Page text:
Review: ‘The Little Paris Bookshop’ by Nina George
This is a sensual book, filled with logic-numbing regrets, dreams, desires, wines, culinary extravagances, books that heal broken hearts and knit together shattered souls, and dreams larger than the imaginations of people who keep life in check or feel safer walling up their most excessive hopes.
Some say the book is pure sugar. Those who say that have never truly danced the tango as Paris bookseller Jean Perdu was taught to dance the dance by his long-lost lover Manon whom he has mourned for twenty years. (She simply left him one day without a word.) Now he sits on his “Literary Apothecary” barge–long tied up tight against a Paris pier rather than moving like a dancer on the river as boats are intended to move–and almost psychically “reads” the hidden away words of his customers’ stories so accurately that he can recommend the books they need to heal and, perhaps, to dance unfettered.
Unfortunately, he cannot prescribe for himself. Yes, he has danced the tango and set aside thinking for pure feeling and unchained inhibitions. So why has he chained his boat and his total self to a Paris pier when he knows what life can be if he let go of everything but the yearnings of “right now”? The answer is not mine to give you.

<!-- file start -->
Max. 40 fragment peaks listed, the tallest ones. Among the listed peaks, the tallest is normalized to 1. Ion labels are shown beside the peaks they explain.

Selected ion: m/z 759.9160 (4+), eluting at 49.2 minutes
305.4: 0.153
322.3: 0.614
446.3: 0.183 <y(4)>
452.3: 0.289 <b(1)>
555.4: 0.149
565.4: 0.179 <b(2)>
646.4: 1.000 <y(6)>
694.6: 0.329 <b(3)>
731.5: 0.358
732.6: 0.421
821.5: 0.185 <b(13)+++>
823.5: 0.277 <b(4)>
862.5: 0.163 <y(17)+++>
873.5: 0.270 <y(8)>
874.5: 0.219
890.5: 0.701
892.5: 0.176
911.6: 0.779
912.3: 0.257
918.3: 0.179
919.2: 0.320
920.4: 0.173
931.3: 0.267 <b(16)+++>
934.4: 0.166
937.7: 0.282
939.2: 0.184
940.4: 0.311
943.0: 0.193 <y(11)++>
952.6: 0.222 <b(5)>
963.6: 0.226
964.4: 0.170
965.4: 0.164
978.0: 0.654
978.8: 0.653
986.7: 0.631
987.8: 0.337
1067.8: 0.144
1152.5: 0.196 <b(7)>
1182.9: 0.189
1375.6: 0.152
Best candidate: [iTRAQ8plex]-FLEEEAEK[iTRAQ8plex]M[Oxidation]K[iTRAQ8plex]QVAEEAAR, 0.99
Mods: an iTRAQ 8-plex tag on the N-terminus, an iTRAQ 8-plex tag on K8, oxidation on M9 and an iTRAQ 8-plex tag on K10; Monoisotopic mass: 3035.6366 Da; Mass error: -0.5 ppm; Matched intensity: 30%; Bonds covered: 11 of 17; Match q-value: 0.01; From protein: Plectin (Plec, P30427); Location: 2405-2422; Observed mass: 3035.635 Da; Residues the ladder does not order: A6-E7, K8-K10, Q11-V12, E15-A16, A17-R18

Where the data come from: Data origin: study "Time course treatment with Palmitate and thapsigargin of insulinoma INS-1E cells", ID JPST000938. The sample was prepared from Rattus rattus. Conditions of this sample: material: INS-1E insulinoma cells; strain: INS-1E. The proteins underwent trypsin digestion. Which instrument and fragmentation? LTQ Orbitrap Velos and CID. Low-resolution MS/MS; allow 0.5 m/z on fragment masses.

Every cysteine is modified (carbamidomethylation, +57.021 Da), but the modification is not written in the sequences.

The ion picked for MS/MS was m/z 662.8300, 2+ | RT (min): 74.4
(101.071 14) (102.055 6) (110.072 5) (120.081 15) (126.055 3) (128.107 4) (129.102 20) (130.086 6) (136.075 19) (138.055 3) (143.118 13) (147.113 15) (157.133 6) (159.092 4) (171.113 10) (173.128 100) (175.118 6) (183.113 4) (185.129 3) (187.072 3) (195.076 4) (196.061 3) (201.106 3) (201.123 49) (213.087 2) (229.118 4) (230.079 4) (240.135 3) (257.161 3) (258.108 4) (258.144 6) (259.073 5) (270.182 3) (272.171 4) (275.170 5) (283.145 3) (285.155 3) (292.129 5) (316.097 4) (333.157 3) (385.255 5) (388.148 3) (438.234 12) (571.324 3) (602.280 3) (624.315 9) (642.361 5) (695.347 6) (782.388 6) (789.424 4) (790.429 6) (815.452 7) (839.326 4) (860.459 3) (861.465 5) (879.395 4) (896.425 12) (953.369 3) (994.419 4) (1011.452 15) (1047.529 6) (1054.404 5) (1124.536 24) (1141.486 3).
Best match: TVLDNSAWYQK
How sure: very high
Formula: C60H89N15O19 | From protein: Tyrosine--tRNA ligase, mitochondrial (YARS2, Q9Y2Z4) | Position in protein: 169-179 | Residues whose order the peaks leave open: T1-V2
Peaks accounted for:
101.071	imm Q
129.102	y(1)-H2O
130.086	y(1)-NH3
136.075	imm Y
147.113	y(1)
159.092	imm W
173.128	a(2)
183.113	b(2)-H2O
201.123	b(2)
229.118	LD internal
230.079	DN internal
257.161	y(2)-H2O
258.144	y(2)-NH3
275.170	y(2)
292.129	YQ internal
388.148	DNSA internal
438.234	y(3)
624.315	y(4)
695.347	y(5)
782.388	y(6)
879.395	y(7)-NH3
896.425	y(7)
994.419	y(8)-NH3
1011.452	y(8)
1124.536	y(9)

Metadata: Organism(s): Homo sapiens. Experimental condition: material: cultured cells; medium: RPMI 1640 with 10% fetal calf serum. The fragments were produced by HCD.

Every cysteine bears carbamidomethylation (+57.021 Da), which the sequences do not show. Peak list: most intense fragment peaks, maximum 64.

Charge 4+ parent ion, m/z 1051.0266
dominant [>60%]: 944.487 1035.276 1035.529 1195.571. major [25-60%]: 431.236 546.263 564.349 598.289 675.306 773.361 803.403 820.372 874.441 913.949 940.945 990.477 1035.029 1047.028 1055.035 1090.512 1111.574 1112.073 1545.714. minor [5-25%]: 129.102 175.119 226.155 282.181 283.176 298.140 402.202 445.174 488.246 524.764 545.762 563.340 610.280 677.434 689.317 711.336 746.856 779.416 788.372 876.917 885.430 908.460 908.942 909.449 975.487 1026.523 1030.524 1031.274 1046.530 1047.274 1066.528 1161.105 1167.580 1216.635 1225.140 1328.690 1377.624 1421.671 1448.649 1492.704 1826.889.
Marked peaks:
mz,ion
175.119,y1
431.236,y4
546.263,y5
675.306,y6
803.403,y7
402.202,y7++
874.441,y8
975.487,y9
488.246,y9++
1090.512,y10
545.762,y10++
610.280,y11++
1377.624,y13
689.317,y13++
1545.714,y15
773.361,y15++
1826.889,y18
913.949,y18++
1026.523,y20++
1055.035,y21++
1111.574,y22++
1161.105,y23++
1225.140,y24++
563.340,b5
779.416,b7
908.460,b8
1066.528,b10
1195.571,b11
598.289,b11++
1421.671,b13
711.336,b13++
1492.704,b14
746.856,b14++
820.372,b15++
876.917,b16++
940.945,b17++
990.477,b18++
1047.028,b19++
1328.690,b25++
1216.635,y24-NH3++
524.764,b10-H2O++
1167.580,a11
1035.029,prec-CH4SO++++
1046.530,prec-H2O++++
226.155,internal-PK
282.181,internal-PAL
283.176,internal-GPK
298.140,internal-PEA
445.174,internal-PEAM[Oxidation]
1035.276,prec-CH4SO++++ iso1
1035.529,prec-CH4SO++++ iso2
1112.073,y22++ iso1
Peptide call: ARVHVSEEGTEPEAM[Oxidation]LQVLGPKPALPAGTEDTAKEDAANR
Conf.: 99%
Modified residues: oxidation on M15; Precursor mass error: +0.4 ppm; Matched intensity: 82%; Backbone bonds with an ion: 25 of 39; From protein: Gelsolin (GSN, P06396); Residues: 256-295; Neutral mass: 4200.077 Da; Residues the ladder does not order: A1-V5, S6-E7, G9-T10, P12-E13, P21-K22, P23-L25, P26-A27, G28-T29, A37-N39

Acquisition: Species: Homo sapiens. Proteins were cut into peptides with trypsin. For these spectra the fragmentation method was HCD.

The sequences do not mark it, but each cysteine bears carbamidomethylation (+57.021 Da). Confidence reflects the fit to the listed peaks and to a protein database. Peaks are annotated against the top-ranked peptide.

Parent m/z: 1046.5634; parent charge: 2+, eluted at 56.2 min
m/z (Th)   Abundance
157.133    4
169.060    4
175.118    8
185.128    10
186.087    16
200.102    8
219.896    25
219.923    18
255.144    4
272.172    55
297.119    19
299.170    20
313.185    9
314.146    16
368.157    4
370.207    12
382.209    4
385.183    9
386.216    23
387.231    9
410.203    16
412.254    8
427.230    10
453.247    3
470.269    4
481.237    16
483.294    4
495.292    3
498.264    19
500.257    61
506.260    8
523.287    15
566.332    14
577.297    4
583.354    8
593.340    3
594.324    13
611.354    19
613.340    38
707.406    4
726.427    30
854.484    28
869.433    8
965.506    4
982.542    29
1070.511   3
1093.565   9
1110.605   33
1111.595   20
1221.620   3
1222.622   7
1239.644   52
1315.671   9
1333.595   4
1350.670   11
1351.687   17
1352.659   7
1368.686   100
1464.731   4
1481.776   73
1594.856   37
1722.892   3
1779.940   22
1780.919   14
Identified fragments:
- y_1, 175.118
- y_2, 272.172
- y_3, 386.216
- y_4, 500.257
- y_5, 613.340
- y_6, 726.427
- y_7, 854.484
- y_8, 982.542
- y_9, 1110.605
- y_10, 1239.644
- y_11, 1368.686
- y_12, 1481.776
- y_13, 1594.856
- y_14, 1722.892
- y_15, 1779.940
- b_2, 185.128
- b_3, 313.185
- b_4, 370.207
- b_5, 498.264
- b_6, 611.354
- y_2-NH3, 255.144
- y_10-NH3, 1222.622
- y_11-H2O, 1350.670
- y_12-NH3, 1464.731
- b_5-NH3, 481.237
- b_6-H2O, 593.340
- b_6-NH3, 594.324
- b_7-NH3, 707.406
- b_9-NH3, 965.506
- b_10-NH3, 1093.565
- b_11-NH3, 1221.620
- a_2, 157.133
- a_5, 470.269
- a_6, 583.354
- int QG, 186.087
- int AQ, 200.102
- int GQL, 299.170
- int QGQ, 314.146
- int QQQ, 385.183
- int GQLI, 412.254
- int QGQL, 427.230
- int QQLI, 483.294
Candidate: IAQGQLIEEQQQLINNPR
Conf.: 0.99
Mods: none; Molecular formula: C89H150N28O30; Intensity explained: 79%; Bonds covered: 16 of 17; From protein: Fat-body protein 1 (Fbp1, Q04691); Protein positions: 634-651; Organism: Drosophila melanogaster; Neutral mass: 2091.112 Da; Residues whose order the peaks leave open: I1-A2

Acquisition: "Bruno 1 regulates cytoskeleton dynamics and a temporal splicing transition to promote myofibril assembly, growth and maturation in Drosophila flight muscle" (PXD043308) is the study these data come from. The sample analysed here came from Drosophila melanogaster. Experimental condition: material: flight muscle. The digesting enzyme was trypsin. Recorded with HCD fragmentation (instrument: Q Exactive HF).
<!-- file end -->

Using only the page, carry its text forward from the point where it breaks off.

I can say that Jean Perdu finally unties his boat and motors down river to find out why he’s been held fast by memories. He meets other people who need but who don’t quite know what they need. Borrowing Hemingway’s words, the journey becomes a “movable feast” and the plot turns upon the question of whether or not Monsieur Perdu will prescribe for himself the charity and clarity he needs to enjoy it.
Like a rare evening meal when the best red wine, the best lamb cutlets with garlic flan, and the best conversation with people who know low to listen with their eyes conjure an experience that memory will often doubt could have been real, “The Little Paris Bookshop” takes its characters–and its readers–into the heart of bliss that will ever seem too unlikely to be possible.
The best way to dance the dance while reading this exuberant novel is to unchain yourself from whatever logical rules and proprieties bind you. Doing that is the book’s prescription.